Skill India Mission is a huge business opportunity for the world

Skill India Mission is a huge business opportunity for the world

by Arnab Mitra

The Modi government’s Skill India Mission, which is being supported by the World Bank and institutions in the US, the UK, Japan, Germany and other countries, promises to improve and upgrade the abilities of Indian workers.


  • One of the major pain points faced by foreign investors in India is the absence of adequately trained personnel.
  • To incentivise the institutional reforms, the government launched the Skills Strengthening for Industrial Value Enhancement (STRIVE) programme.
  • The US and India have signed MoUs to set up academies of excellence in India mainly in capacity building to match international standards.

A study by the Associated Chamber of Commerce (ASSOCHAM), a leading industry body in India, in 2017, found that less than 10 per cent of management graduates in India have the skills required by employers. The Higher Education Report by the Federation of Indian Chambers of Commerce and Industry (FICCI) and EY show a lack of connect between what is taught in class and what industry needs on the ground.

The government’s think tank, NITI Aayog, has arrived at similar findings in its December 2018 report titled ‘Strategy for New India @ 75’. It says a mere 5.4 per cent of Indian workers across levels have undergone skills training; the comparable figures for Germany and South Korea are 75 per cent and 96 per cent, respectively.

Not surprisingly, one of the major pain points faced by foreign investors in India is the absence of adequately trained personnel at the shop floor level. This has been cited by several experts one of the reasons holding back large scale foreign investment in India’s manufacturing sector.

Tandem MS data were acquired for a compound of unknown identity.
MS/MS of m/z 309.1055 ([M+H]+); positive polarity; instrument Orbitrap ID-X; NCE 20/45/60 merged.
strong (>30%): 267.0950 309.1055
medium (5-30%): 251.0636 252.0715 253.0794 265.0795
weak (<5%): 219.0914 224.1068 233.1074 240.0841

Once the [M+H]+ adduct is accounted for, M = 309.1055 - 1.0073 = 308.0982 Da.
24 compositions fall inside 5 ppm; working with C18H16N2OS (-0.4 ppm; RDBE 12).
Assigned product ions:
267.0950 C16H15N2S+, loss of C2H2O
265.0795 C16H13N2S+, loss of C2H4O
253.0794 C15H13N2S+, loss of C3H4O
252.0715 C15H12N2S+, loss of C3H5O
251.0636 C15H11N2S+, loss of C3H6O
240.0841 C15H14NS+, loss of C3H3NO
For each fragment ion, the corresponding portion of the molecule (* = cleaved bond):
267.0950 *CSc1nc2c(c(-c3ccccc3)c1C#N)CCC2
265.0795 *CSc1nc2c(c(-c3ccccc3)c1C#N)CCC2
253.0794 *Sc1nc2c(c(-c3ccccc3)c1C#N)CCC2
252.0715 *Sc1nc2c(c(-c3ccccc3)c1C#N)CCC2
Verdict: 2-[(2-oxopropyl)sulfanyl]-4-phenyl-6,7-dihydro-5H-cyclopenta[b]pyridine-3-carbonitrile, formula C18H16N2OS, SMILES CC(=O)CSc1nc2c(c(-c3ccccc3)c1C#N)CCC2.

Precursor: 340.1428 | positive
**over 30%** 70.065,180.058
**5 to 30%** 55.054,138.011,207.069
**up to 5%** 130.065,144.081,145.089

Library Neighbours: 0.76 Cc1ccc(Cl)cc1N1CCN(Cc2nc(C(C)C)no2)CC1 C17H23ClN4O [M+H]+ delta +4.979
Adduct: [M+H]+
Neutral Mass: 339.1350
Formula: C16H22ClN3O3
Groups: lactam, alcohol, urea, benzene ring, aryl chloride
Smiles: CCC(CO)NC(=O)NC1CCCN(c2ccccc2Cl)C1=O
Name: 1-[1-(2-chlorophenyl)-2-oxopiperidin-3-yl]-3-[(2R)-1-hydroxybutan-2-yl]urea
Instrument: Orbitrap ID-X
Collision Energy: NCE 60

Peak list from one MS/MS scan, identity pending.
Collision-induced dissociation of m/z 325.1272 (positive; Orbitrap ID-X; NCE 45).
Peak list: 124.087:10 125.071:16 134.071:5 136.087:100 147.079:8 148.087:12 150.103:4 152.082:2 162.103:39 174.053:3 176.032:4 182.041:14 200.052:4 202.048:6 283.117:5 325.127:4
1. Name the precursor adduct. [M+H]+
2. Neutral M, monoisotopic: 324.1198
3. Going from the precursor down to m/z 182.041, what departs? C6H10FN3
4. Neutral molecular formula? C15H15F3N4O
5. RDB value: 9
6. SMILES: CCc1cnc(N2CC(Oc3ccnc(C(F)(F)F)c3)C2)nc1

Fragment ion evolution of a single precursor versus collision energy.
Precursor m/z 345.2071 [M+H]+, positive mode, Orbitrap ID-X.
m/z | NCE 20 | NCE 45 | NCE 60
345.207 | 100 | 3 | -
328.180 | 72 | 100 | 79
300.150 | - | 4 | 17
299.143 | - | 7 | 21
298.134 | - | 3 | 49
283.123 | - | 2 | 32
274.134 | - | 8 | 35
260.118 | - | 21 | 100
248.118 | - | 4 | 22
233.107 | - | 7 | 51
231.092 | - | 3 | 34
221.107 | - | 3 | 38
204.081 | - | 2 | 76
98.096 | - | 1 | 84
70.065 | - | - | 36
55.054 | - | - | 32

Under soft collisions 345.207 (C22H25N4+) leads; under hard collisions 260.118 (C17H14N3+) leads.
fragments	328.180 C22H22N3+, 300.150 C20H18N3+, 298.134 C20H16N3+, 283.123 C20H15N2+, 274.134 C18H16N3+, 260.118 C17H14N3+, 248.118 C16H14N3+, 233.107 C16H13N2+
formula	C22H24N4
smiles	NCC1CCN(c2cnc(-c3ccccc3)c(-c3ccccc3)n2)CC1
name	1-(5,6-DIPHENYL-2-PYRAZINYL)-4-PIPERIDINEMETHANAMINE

The rationale behind Skill India

It is to address these issues, and to bridge the gap between what students are taught in class and what foreign and domestic investors want in their workers, that Indian Prime Minister Narendra Modi launched the Skill India Mission in 2015 as a major flagship programme to provide and upgrade job-related skills of millions of people to prepare them for employment in industry and the services sector.

The government launched the National Policy for Skill Development and Entrepreneurship in June 2015 signalling its commitment to provide skilling opportunities for economically disadvantaged and underserved communities and developing a globally competitive workforce.

World Bank, US, Japanese companies step in

To incentivise the institutional reforms required in the workings of the Industrial Training Institutes (ITIs) and the apprenticeship programme, the government launched the Skills Strengthening for Industrial Value Enhancement (STRIVE) programme, which is divided into four result areas:

* Improved performance of industrial training institutes

* Increased capacities of state governments to support industrial training institutes and apprenticeship training